He was most notably the only non-British General to have commanded one of the Anglo-Portuguese divisions of Wellington's Peninsular Army (the seventh, in late 1813), as well as having commanded the Portuguese forces who invaded the Banda Oriental del Uruguay (Eastern Bank of Uruguay) in 1816.
His last name is sometimes written as Lecór or Le Cor. The latter is very common in English sources of the 19th century. Most Spanish sources give him as Carlos Federico Lecor.
Son of Louis Pierre Lecor, a French émigré, and Quitéria Maria Krusse, Carlos Frederico Lecor was born in the Parish of Santos-o-Velho, in Lisbon. He had French ascendency by his father, and German, Dutch and Spanish ascendency by his mother.
He was born into merchant families, and, as the older son of five, was destined to pursue a commercial career. Instead, having moved to Faro in the decade of 1770, he would eventually enlist in the Portuguese Army, as a Pé de Castelo (Castle Guard) in 1793, as a gunner, at the unusual age of 29.
Having been placed at the Fortress of Santo António da Barra, in Tavira, he rose to the rank of Sargeant. He was then made an adjutant to the military commander of Portimão, presumably at officer level. In 1794, he became first lieutenant in the Artillery Regiment of Algarve, as second in command to the ninth company of gunners.
In 1795 and 1796, he was part of the artillery complement of the Nau Príncipe da Beira, the flagship of a fleet escorting commercial ships to Salvador, in Brazil. Upon returning to Lisbon, he was promoted to Captain in the Light Troops Legion, an experimental unit of the Portuguese Army, eventually becoming the aide-de-camp to General Marquis of Alorna. In this capacity he was promoted to Major (1802) and Lieutenant-Colonel (1805).
On the occasion of the first French Invasion of Portugal, in November 1807, Carlos Frederico Lecor is credited with having spotted the invading army, commanded by Junot, north of Abrantes, and having personally informed the Prince-Regent, future King John VI.
As Lecor didn't want to serve in the Légion Portugaise, formed out of the remnants of the dismantled Portuguese Army to serve Napoleon, he fled to Plymouth, England, hoping to embark to Brazil, but on hearing the news of the Portuguese uprisings of June 1808, he participates in the creation of the Loyal Lusitanian Legion, a military unit created by the Portuguese exiles in England. He then returns to Portugal, with colonel Robert Wilson. Despite being originally made responsible for the recruitment of a second battalion of the Legion, he is made colonel of the 23rd Infantry Regiment, in Almeida, in December 1808.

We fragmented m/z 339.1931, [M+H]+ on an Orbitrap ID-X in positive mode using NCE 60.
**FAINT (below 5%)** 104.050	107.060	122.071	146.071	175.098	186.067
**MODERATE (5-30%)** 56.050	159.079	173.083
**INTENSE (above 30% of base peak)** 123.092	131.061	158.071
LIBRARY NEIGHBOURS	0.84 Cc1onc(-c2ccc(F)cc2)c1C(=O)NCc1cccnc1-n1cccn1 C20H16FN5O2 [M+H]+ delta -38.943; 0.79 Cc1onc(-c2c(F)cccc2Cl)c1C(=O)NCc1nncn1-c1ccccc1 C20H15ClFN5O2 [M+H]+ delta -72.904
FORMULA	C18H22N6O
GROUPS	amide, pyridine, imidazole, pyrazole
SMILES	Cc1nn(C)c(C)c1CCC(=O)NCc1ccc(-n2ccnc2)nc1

Between 1809 and 1813, Lecor acts as commander of several units in the Portuguese Army, mainly brigade-level, and as military commander of the Beira Baixa region, based in Castelo Branco. He is promoted to Brigadier General on May 8, 1811. For a brief period in 1811, he commands the Portuguese Brigade of the Allied 7th Division. He participates in the Bussaco campaign, as well as the Lines of Torres Vedras, under general Rowland Hill.
On the eve of the Vitoria Campaign, in 1813, Lecor is placed again at the command of the Portuguese Brigade (later numbered sixth) of the seventh Division of the Anglo-Portuguese Army, under the command of Lord Dalhousie. He is promoted to Major General (Marechal de Campo) on June 4, 1813. He then goes on to fight in the Battle of Sorauren, as brigade commander and the Battle of Nivelle, as acting commander of the 7th Division. He is then placed as the commander of the Portuguese Division, where he is till the end of the war, participating at the Battle of the Nive, on its last day, also called the Battle of St. Pierre.
Having returned to Portugal, in mid-1814, after the conclusion of the Peninsular War, Lecor is appointed military governor of the Alentejo for a brief period of time.
In June, 1815, he is promoted to Lieutenant General and appointed commander of the Prince's Royal Voluntary Division (Divisão de Voluntário Reais do Príncipe) a unit to be sent for service in Brazil, made up mostly of peninsular veterans.
In 1816 he led the successful Portuguese conquest of the Banda Oriental against the Liga Federal of José Gervasio Artigas, who had liberated the Banda Oriental (present-day Uruguay) from Spanish rule the year before.
He personally ruled the newly conquered Cisplatina Province, until the Cisplatine War of 1825–1828. During this war, he succeeded in defending Montevideo against an Argentine-Uruguayan siege, but when Uruguay became independent in the peace treaty, he had to return to Brazil.